As much as I feel like we need to reform the electoral voting system, I don’t think it’s a priority for Canadians right now. I think it’s much more important for Canada to address the issues that directly affect us right now – like the human rights and foreign policy issues the U.S. is infringing upon with President Trump’s executive orders. Electoral reform, at this moment, does not directly affect us. But if we are to go through with electoral reform, I believe a mixed-member proportional representation system would be the best for Canada. Like Germany, it would allow us to still choose who we think as the best, local MP to represent us in the House of Commons while also giving us the option to vote for the party we would like to see in the House of Commons, avoiding a clash between our local choice of representation and national representation.

 

Project Manager: Erin Loney – Program Editor, Expanding Community

My colleagues bring up excellent points. While I agree that electoral reform may not be a priority for Canadians given other pressing domestic and international issues, I do feel that it’s more important than ever to hold our government accountable. The priority of Canadians should be to demand transparency and responsibility from our leaders. The Liberal government won a majority in the 2015 federal election with a platform that promised electoral reform. Liberals pledged that 2015 would be the last election held under the first-past-the-post (FPTP) voting system and vowed to introduce legislation within the first year and a half. The Liberals, NDP, and Green Party all pledged electoral reform, clearly assessing that it was important to Canadians, and received 63% of the vote combined. Though the 2015 federal election received the highest voter turnout in two decades, previous elections received historically low turnouts, possibly indicating that democratic changes may be required to encourage continued participation or at least pique renewed interest in voting.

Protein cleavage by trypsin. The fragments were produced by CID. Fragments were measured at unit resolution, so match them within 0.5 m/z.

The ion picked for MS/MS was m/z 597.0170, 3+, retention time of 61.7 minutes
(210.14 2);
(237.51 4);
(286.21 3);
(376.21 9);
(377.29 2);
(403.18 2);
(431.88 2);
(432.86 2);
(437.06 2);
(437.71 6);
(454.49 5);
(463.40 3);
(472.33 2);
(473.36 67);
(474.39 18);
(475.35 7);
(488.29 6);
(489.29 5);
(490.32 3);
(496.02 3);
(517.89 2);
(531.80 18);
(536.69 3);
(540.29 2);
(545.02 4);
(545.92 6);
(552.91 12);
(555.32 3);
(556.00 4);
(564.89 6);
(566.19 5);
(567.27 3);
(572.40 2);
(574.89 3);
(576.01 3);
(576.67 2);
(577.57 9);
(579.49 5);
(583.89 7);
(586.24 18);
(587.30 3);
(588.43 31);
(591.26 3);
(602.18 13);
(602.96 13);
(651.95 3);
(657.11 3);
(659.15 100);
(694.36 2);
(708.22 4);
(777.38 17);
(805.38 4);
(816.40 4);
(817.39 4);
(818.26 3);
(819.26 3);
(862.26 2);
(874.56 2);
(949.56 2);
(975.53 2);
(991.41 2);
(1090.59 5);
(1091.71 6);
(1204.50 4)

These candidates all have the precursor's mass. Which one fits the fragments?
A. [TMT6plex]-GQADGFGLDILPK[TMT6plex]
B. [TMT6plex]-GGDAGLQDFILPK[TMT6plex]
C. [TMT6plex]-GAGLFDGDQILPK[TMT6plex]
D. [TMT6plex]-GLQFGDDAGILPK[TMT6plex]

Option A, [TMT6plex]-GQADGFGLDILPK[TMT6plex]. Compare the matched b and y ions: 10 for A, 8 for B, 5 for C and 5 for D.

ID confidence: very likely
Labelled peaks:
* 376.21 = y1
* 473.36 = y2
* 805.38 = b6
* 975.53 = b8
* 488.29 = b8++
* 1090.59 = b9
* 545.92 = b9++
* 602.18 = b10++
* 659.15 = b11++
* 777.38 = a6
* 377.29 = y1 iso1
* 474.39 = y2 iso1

Though the Trudeau administration made primary steps to fulfill its pledge, the government provided no clear alternatives to the FPTP system, and the special committee that it created to recommend a replacement system by December 1, 2016 concluded that a referendum should be held to discover the preference of Canadians. It is debatable which system would be the most effective while being equally democratic. In 2004, the Law Commission of Canada recommended a mixed member system, and Fair Vote Canada advocates for proportional representation citing feedback from experts. Regardless of the proposed alternative, the Liberal Party made a promise in its campaign, and as recently as October 2016, Prime Minister Trudeau reiterated that he is “deeply committed” to reforming the voting system. An online petition calling for the Liberal government to recommit to the pledge has received more than 55,000 signatures, somewhat discrediting the idea that public interest in the promise has faded.

 

It is not altogether surprising that the party that formed a majority government under the FPTP system is hesitant to change that system now. The catch-22, however, is that switching to a different system may make a repeat majority win harder, but breaking this promise could wind up costing Liberals the majority in the next election. Overall, electoral reform may not currently take precedence in the opinions of Canadians, but it appears that accountability does.

 

Photo: Polling station of the Canadian federal election (2015), by Raysonho via Wikimedia Commons. Licensed under CC BY 1.0 (Public Domain).


Disclaimer: Any views or opinions expressed in articles are solely those of the authors and do not necessarily represent the views of the NATO Association of Canada.

Erin Loney

About Erin Loney

Erin currently serves as the Program Editor for Expanding Community at NATO Association of Canada. She recently graduated with an Honours BSocSc in International Development and Globalization, with a minor in Political Science from the University of Ottawa. Key areas of study included international trade and development, Canadian foreign policy, economics of globalization, and research methods. Along with these topics, Erin’s personal areas of interest include environmental policy, public diplomacy, and human rights. In addition to her work at NAOC, Erin writes, edits, and contributes to social media management for an Ottawa tech start-up. She plans to pursue further studies and a career in International Affairs and Development. Erin has traveled extensively and is passionate about studying other cultures and areas of the world. She hopes to live abroad and work with an international or multilateral organization in the future. Erin can be reached at eriniloney@gmail.com.